The Bomba Family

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Story of Rescue - The Bomba Family

Kazimierz Bomba lived with his wife Kazimiera in Niebywalec, near Rzeszów and worked as a veterinarian. Dora Wilner, her sisters Franciszka Mahler and Maria Moskwa (Gisela Wilner) (b. 1910) grew up in the village of Zgłobień (county Boguchwala, near Rzeszów) in the estate run by their parents – Józef and Regina Wilner.

Kazimierz Bomba was a member of the resistance movement in 1941. He also supported Jews hiding in the area, e.g. Herszek (Hersz) Rath (Rat), because, as he wrote in 1988, "Hiding Jews often came in the evening, covered in tears, looking for food." According to the Central Database of Holocaust Victims at Yad Vashem, Hersz Rat died in 1942.

In the fall of 1942 Wiktor Moskwa asked Kazimierz Bomba to take his sister-in-law - Dora Wilner under his roof for some time. Dora was a school friend of his wife – Kazimiera. The spouses agreed to take care of Dora. Moskwa took her to the train station in Babice, where she was picked up by Bomba. She stayed in his house for about two months, in October and November 1942. Then her brother-in-law took care of her – Bomba, with the help of a coachman, Piotr Strzała, delivered her to the previously agreed station.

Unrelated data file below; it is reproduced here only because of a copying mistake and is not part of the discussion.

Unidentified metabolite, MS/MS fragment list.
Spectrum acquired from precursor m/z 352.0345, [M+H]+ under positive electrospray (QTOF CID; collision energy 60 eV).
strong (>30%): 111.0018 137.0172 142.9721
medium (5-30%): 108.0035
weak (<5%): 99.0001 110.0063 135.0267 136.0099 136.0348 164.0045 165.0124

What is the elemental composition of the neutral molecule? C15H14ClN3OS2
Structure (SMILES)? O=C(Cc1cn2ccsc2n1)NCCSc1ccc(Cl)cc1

A few days after dropping off Dora Wilner, a German policeman Kopf conducted a search of the home of Kazimierz. His house was robbed and his family was forced to leave. From the hearing Bomba concluded that Kopf knew he had been hiding a Jewish woman in his house. Kazimierz Bomba was arrested. He stayed in the camps in Pustków and Płaszów from April 1943 until April 1944.

In 1945 Dora Wilner once again stayed with the Bomba family for several months. At that time she met her future husband Faust. With him and her sister Franciszka Mahler and her husband she first went to Paris and then to Australia. They settled in Sydney. Maria Moskwa remained in Poland and lived in Rzeszów. Kazimierz and Kazimiera Bomba lived in Kędzierzyn Koźle. Kazimierz was a member of the Union of Fighters for Freedom and Democracy.

In 1988 Kazimierz Bomba described his war experience, stating that "we would like our humanitarian act to be remembered. Saved from oblivion." In 1990 Bomba asked for support for himself and his wife "for our humanitarian attitude and the rescue of Jewish friends."

In 1991 Yad Vashem decided to award Kazimierz and Kazimiera Bomba with the title Righteous Among the Nations.

Bibliography

  • Grynberg Michał, Księga Sprawiedliwych, Warszawa 1993

    The lexicon includes the stories of Poles honoured with the title of Righteous Among the Nations in the years 1963-1989. The list of entries is preceded by a preface by Icchak Arad and Chaim CheferThe Righteous of the World.

  • Archiwum Żydowskiego Instytutu Historycznego, 349 723